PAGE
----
Here (X)_\epsilon \subset \text{Emb}(A,C) , and the \epsilon -fattening is using the embedding distance (which we haven't defined).

Recall that in the infinite case, rigidity was needed to have the embedding RP. That is why in finite metric spaces we added linear orders to get the RP. However, metric spaces do satisfy the ARP (by Pestov from extreme amenabilty of \text{Iso}(\mathbb{U},d) , without needing to add linear orders.

Also, by using the usual compactness arguments, we can assume that the witness C to ARP is the full Fraïssé limit.

The stabilizer equivalence

In the KPT correspondence, we saw a useful connection between the stabilizer of a set and collections of finite structures. See Lionel Ngyuen van The’s first DocCourse lecture.

Here we mention an analogous connection.

Definition. Let G = \text{Iso}(\mathbb{U},d) . The neighbourhood given by X \in [\mathbb{U}]^{ 0 is denoted by

\displaystyle  V_X^\epsilon := \{\phi \in \text{Iso}(\mathbb{U},d) : d(\phi(x),x) < \epsilon, \forall x \in X\}.
The pointwise stabilizer is

\displaystyle  \text{Stab}(X) := \{\phi \in \text{Iso}(\mathbb{U},d) : \phi(x) = x, \forall x \in X\}.
The embedding distance, for f,g \in \text{Emb}(X, \mathbb{U}) is

\displaystyle  d(f,g) = \max_{x \in X} \{d(f(x), g(x)\}.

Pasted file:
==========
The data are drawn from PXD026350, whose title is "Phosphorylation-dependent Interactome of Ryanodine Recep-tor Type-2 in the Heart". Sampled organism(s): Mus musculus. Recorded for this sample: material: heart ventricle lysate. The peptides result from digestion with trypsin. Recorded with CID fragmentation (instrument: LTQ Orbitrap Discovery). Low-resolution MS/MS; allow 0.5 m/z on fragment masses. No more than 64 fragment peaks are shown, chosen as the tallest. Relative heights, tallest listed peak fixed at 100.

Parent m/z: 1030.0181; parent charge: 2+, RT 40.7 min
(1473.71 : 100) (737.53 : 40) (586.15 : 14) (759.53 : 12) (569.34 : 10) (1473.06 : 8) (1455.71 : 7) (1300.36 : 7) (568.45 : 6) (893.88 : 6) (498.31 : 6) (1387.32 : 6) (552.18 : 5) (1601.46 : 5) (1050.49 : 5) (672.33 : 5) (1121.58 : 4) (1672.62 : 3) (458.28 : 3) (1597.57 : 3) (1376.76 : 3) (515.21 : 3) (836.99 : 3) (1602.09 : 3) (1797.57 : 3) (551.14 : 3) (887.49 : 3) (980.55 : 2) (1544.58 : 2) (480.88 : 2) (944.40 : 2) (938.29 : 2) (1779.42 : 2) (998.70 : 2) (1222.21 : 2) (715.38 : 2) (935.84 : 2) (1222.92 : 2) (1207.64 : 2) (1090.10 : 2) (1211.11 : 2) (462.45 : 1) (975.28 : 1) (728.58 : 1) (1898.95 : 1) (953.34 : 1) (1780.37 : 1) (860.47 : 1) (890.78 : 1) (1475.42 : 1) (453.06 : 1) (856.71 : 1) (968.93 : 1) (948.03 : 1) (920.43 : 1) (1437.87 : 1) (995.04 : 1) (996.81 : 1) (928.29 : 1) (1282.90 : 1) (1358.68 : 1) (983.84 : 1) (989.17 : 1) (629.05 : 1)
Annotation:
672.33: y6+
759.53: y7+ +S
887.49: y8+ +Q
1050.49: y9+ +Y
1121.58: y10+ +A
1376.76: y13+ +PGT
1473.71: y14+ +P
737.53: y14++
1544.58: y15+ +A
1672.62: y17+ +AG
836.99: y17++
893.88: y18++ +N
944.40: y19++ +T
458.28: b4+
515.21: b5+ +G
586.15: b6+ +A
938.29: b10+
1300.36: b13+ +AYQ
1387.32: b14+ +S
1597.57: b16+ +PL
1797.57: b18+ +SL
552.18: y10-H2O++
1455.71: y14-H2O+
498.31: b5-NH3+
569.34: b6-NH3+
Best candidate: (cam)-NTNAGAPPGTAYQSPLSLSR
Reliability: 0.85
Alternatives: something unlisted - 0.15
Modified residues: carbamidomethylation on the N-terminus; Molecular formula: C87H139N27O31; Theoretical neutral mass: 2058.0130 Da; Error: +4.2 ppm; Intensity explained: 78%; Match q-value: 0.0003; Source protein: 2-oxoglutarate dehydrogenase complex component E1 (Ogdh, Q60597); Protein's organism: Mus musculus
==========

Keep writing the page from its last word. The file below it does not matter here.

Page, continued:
Correspondence. \text{Emb}(X, \mathbb{U}) can be identified with G / \text{Stab}(X) .
Proof. If f \in G / \text{Stab}(X) , then f : \mathbb{U} \rightarrow \mathbb{U} and f \upharpoonright X \in \text{Emb}(X, \mathbb{U}) .

So we can reword the ARP for finite metric spaces, by transfering the colouring c: \text{Emb}(A,\mathbb{U}) \rightarrow [r] to a colouring \hat{c} : G / \text{Stab}(A) \rightarrow [r] .

Thick sets

Thickness is a group property that captures some Ramsey properties. This is desirable because we would like to be able to detect Ramsey type phenomena from the group itself, without having to know the underlying Fraïssé limit.

Definition. (G = \text{Iso}(\mathbb{U},d) ). T \subseteq G is thick iff
\displaystyle  \forall V_X^\epsilon, \{g V_X^\epsilon T : g \in G\} \text{ has the finite intersection property.}

G is thick partition regular iff \forall V_X^\epsilon, \forall G / \text{Stab}(x) = \bigcup_{i=1}^n = P_i there is a P_{i_0} that is thick.

Theorem. G is thick partition regular iff \text{Age}(\mathbb{U}, d) satisfies ARP.

This is really just unwinding definitions. Then by general topological dynamics abstract nonsense we get:

Theorem. If G is thick partition regular then G is extremely amenable.

Note that this is a theorem just about groups. This doesn’t use much of the structure of \mathbb{U} . Our goal is to prove extreme amenability without having to first prove Ramsey theorems.

Next lectures

In the next lectures we will examine the Gurarij space and prove the ARP for \ell_\infty^n (i.e. Banach spaces).


(This is incomplete – Mike)